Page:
Management of shoulder instability: the current state of treatment among German orthopaedic surgeons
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The aim of this study was to evaluate the current state of treatment in traumatic anterior shoulder dislocation in Germany and to detect changes over the last 12 years.
Seven hundred ninety-six trauma and/or orthopaedic departments were found in the German hospital directory 2012. The websites of each department were searched for the email address of the responsible shoulder surgeon (if applicable) or the head of the department. Seven hundred forty-six email addresses were found, and emails with the request to participate in an online survey were sent in January 2013. Six hundred seventy-five emails probably reached the correct addressee. Seventy-one emails were rejected, and no contact could be made. One-hundred ninety-one (28 %) participated in the study. The data were compared to similar data from a survey on shoulder dislocation performed in the same department and published in 2001.
After the first-time traumatic shoulder dislocation in patients aged younger than 30 years participating in sports, 14 % of the participants would prefer conservative treatment, 83 % arthroscopic, and 3 % open surgery. When surgery was indicated, arthroscopic Bankart repair was the treatment of choice for 93 % of the participants. In 2001, 27 % had indicated conservative treatment after the first-time shoulder dislocation in active patients younger than 30 years. When surgery was indicated, 66 % had performed arthroscopic and 34 % open stabilization. For the standard arthroscopic Bankart repair without concomitant injuries, 41 % of the participants use two and 54 % three suture anchors. Knotless anchors were preferred by 72 %. In the case of glenoid bone loss greater than 25 %, only 46 % perform a procedure for glenoid bone augmentation. Fifteen percent of the participants always recommended immobilization in external rotation after traumatic first-time shoulder dislocation.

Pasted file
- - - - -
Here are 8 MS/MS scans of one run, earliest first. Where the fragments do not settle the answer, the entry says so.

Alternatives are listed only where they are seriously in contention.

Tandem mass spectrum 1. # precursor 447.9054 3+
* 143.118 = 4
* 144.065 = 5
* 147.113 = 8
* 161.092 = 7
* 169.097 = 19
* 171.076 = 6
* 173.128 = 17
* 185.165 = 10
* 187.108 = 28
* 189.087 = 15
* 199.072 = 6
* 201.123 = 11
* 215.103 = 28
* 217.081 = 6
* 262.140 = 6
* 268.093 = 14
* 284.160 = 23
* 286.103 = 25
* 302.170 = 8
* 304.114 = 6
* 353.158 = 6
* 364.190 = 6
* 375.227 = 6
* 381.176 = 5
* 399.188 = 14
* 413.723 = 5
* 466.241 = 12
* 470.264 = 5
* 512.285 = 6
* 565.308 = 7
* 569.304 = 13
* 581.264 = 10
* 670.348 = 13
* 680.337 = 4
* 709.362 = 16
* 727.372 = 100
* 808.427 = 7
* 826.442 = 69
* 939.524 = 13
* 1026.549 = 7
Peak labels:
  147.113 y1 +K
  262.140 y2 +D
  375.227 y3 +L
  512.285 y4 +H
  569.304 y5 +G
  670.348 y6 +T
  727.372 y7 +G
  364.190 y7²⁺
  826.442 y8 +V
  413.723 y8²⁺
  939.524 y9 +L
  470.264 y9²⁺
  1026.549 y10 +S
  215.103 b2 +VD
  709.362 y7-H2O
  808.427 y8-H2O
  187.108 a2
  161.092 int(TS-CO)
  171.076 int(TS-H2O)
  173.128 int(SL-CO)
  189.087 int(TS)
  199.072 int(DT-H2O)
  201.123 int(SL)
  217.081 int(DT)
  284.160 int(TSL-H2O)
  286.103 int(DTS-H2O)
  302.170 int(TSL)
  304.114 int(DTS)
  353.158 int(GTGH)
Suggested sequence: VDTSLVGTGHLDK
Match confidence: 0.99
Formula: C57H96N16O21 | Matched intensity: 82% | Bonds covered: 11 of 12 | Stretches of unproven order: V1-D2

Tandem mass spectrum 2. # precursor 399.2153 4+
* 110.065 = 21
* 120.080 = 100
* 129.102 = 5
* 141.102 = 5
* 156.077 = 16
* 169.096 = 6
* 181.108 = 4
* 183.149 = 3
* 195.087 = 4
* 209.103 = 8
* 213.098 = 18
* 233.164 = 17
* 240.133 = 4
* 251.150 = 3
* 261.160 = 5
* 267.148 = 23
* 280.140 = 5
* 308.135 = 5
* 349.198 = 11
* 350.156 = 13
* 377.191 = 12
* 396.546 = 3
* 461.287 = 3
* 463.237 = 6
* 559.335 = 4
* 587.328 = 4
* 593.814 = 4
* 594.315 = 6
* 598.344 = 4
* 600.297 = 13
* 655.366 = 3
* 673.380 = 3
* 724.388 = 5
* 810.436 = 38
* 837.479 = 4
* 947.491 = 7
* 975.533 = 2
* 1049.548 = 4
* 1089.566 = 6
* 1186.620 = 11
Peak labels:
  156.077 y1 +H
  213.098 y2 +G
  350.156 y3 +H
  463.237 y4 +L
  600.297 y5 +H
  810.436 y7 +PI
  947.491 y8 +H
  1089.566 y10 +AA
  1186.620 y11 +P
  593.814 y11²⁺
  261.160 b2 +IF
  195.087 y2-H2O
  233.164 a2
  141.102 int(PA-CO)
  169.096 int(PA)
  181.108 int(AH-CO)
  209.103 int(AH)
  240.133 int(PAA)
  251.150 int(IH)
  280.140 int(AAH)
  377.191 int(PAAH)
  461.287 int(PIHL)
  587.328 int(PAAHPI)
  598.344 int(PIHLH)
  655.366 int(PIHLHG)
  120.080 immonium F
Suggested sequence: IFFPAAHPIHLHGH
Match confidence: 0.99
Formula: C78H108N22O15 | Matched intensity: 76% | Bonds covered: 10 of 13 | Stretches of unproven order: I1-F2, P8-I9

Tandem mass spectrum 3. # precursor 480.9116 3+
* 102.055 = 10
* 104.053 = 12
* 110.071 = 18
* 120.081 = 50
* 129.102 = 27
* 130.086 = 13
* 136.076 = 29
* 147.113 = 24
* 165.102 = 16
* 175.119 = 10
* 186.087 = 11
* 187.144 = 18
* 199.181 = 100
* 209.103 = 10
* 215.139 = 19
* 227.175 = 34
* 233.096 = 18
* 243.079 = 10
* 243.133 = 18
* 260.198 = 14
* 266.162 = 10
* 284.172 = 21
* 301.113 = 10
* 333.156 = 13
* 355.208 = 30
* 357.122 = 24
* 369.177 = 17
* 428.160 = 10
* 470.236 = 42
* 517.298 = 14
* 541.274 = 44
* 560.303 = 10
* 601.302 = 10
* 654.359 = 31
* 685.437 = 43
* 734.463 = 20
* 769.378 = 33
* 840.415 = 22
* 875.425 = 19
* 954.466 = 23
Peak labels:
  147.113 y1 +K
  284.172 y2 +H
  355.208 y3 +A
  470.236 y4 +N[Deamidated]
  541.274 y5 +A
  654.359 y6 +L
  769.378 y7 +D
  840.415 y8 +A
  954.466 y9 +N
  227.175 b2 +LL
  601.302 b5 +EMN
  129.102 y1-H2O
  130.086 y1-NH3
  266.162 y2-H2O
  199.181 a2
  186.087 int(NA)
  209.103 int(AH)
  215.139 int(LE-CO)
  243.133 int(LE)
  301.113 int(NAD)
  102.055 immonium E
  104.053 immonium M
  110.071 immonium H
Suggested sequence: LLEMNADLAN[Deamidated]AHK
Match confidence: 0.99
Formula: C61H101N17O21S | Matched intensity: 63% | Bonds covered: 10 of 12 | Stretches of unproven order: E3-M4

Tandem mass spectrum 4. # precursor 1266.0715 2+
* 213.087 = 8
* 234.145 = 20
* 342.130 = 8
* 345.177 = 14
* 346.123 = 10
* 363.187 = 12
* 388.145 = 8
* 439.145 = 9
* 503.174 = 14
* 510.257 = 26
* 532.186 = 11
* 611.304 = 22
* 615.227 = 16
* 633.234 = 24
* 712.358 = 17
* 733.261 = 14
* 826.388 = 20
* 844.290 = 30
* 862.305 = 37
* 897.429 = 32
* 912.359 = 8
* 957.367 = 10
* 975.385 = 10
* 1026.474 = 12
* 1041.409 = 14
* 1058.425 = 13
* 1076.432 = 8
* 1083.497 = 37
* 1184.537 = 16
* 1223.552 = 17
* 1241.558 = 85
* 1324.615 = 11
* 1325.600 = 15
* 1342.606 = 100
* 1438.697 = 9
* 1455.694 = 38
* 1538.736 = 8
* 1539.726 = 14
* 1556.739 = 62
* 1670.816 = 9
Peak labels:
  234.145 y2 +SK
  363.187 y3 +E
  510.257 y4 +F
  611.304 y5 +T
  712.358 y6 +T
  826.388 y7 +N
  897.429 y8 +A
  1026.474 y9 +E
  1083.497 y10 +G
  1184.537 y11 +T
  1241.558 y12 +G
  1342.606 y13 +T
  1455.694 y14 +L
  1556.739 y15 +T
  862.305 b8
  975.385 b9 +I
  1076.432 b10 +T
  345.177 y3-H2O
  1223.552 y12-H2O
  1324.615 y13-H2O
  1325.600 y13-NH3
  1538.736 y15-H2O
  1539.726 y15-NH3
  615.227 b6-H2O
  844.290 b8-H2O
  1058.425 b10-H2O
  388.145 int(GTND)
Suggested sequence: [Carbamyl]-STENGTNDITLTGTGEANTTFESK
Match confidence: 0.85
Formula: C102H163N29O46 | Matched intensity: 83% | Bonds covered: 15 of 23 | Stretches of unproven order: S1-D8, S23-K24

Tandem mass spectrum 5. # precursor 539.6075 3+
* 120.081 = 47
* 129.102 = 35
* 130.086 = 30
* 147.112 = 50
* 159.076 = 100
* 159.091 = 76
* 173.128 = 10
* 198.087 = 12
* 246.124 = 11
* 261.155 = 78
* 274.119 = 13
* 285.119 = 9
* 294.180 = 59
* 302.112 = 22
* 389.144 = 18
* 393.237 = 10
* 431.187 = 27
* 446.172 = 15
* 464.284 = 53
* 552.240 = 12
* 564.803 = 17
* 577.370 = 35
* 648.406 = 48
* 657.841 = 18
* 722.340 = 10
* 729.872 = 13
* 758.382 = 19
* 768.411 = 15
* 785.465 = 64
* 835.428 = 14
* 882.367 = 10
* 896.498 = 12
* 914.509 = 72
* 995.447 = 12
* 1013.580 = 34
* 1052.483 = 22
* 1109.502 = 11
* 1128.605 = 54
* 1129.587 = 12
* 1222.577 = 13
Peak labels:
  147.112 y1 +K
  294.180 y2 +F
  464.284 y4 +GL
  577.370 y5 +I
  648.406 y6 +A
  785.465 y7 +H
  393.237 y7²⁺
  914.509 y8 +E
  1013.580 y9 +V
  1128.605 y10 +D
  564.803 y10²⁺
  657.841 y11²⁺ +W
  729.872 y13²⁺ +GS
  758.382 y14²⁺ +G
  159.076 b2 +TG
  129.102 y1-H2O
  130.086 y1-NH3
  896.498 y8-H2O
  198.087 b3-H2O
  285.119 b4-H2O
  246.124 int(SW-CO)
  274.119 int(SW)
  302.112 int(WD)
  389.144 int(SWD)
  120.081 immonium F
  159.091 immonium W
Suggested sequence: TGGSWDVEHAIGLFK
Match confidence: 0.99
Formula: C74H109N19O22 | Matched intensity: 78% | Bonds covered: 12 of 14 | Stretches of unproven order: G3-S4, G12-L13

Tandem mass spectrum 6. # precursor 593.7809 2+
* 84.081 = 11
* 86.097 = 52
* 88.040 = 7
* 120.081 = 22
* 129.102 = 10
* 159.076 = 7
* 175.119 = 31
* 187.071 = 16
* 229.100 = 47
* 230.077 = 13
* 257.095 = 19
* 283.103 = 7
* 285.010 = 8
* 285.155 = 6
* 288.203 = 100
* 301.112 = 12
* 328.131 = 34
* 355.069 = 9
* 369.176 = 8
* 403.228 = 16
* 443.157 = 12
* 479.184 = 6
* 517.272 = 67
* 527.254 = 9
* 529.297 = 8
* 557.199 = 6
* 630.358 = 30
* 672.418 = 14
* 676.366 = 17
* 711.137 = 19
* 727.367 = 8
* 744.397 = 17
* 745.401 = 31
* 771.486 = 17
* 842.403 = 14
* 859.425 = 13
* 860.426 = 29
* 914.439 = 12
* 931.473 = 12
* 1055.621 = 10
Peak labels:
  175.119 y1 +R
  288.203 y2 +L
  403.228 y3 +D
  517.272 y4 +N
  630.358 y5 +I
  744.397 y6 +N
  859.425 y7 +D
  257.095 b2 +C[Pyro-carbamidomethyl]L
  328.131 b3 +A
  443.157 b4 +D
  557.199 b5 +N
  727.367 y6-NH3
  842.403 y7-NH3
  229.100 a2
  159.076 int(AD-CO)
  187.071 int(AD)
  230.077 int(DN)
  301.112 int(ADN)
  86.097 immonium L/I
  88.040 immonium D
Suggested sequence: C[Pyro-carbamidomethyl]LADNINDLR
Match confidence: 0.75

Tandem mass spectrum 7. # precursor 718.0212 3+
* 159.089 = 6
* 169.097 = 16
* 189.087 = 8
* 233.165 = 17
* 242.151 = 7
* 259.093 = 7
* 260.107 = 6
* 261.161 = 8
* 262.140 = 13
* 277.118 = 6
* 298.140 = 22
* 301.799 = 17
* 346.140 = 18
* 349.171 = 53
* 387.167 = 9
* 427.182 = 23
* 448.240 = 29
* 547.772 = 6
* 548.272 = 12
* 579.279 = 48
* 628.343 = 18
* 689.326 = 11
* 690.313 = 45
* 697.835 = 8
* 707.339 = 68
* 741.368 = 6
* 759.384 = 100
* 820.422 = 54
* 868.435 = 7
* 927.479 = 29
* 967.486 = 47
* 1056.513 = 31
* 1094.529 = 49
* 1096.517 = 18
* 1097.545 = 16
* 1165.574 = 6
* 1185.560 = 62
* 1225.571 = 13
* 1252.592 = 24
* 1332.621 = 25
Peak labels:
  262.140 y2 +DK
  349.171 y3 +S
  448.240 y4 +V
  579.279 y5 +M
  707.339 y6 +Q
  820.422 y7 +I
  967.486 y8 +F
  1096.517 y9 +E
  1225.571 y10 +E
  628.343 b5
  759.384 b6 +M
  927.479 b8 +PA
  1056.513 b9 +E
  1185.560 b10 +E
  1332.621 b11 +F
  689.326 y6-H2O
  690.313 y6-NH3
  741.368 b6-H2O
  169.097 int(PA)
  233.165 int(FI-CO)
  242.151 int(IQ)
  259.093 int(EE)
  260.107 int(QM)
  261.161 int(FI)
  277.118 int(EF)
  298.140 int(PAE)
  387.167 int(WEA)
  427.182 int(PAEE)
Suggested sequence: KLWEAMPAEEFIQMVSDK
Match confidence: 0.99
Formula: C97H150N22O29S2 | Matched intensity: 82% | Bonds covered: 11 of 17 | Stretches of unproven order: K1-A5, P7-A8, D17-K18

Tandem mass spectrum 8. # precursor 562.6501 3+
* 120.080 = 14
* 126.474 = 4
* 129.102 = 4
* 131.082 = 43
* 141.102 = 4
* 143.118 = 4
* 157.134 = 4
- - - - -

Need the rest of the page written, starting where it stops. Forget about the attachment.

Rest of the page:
The majority of participants recommend arthroscopic Bankart repair with two or three suture anchors in young persons with the first-time dislocations. Compared to 2001 less recommend conservative treatment, complex “open” surgical procedures are no longer used. The knowledge that a Bankart procedure likely fails in significant glenoid bone loss is not implemented in the clinical practice. Thus, there is a need to educate surgeons on this topic.
KeywordsBankart Shoulder instability Latarjet Dislocation Arthroscopy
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